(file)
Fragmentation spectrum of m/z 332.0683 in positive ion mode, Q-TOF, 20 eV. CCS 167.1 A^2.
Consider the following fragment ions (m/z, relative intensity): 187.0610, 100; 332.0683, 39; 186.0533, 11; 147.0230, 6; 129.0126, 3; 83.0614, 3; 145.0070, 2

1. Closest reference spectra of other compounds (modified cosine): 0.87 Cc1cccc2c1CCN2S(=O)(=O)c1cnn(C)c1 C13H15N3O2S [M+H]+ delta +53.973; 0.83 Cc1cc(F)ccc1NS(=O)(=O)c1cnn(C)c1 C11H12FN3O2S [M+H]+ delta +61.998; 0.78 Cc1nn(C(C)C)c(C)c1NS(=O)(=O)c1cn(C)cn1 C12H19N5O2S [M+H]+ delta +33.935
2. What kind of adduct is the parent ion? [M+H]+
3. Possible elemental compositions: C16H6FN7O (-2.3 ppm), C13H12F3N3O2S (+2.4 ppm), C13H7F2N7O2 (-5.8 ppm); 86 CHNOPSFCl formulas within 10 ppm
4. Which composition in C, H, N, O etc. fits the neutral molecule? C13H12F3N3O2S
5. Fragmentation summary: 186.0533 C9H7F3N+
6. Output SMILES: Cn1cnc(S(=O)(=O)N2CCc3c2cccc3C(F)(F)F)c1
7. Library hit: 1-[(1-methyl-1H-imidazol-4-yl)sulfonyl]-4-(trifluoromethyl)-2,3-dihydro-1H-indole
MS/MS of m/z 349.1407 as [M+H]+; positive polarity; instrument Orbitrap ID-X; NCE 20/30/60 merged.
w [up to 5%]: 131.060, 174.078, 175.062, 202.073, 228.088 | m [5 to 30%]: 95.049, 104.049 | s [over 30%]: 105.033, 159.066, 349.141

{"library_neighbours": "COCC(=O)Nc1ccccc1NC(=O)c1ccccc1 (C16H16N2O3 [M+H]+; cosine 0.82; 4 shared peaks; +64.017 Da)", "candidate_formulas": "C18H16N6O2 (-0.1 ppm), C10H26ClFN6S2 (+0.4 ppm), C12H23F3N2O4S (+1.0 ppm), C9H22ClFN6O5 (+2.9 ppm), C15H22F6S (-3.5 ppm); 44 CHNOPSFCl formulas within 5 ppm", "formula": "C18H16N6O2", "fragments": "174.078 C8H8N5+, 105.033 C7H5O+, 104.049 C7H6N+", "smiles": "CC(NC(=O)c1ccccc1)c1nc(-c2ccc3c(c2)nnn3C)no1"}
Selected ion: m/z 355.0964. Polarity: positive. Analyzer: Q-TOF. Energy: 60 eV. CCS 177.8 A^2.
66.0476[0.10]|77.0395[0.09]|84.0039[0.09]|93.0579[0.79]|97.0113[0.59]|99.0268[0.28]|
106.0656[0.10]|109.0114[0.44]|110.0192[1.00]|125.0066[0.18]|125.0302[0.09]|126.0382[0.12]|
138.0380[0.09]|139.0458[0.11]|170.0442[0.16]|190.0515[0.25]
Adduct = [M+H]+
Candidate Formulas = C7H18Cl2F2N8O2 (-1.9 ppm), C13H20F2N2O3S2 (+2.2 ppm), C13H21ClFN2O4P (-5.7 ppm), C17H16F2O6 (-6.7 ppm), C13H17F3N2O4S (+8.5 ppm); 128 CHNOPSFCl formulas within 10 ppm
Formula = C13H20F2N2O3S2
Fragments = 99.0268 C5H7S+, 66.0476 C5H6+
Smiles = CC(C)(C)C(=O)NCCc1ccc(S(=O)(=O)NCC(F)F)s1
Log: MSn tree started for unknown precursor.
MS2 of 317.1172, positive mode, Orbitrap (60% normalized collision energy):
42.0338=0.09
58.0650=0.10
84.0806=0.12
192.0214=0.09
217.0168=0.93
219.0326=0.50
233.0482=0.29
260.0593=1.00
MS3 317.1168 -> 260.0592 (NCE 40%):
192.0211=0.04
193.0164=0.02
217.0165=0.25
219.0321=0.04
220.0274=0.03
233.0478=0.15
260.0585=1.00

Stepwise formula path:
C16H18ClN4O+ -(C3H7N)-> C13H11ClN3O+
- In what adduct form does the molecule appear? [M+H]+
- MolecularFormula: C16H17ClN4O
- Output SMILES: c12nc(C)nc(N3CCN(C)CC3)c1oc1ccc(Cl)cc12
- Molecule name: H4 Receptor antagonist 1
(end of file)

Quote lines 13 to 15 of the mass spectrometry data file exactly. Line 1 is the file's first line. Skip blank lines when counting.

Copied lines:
Selected ion: m/z 355.0964. Polarity: positive. Analyzer: Q-TOF. Energy: 60 eV. CCS 177.8 A^2.
66.0476[0.10]|77.0395[0.09]|84.0039[0.09]|93.0579[0.79]|97.0113[0.59]|99.0268[0.28]|
106.0656[0.10]|109.0114[0.44]|110.0192[1.00]|125.0066[0.18]|125.0302[0.09]|126.0382[0.12]|